This butter chicken is like no other. Photograph by Tarika Singh
As a child, I remember being fixated on a picture book with a girl holding a baking tray and wanting to do the same, despite not being able to even read properly back then. During my teenage years, I did dabble with baking and would escape into the kitchen for hours, trying various combinations, creating a bunch of baked goodies. But it was my mother’s butter chicken that had me most intrigued back then. Unlike most Punjabi households, the butter chicken that my mother made had a distinct flavour and it wasn’t as heavy on the palate like the regular fare found at restaurants. Since I was quite young, I could only guess the ingredients and every attempt to weasel out the recipe from my mother would result in a broken recipe with slightly haphazard measurements.
I remember going over to a friend’s place a few years ago, and deciding to cook butter chicken for dinner that night – I had begun cooking quite a few dishes by then. I called my mother to take down the recipe, but like always, all I got was a few wonky measurements. When we finally did prepare the dish, I realised it tasted nothing like my mum’s version. A conversation with my mother at home finally revealed why my version differed vastly from hers – she belonged to the school of thought where recipes were guarded as a family secret. And since I was cooking at my friend’s home, my mother was hesitant to share the recipe, and risk the secret leaving her kitchen.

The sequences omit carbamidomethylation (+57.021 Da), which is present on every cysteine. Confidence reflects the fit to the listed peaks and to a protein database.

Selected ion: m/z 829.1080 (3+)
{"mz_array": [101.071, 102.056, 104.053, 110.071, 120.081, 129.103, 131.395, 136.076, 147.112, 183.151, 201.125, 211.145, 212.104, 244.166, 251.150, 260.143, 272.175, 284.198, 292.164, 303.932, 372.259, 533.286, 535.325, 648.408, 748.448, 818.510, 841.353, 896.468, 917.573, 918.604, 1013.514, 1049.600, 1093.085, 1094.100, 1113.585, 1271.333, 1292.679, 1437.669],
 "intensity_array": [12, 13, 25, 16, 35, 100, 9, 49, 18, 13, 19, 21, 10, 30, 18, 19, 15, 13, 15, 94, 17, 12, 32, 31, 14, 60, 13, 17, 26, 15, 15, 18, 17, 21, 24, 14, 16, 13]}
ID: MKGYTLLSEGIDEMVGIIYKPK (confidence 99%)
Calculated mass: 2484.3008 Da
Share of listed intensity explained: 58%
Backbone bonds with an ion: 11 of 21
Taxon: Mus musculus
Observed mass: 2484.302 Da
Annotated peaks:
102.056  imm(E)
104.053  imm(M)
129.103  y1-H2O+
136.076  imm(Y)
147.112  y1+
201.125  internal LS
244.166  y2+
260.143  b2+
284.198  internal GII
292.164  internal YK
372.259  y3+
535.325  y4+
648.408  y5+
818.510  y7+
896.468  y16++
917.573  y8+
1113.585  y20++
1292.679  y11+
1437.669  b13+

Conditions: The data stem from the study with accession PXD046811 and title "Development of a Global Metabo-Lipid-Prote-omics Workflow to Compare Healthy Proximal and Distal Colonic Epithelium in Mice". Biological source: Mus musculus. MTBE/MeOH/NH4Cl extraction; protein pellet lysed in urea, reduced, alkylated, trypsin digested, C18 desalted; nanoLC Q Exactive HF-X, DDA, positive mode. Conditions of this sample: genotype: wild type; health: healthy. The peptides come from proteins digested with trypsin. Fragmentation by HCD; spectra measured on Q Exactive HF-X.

I soon began blogging about food and my mother got to witness first hand the kind of reception and platform a blog provides to likeminded people when it comes to sharing recipes and a passion for food. It was then that she finally agreed to share the secret recipe – in bits and parts, as usual! On one instance, I got to know that she uses a tiny piece of burning coal to smoke the chicken (along with the gravy), whilst keeping the lid on. And finally, after years of pestering her, she let out the big secret – almonds instead of the heavy cream. To make my mother’s butter chicken, you need to soak the almonds in water, remove the skin and grind them to a smooth paste that is neither too runny nor too thick in consistency. Follow a regular butter chicken recipe but add the almond paste to gravy and enjoy your butter chicken sans guilt.
Tarika Singh blogs on tarikasingh.com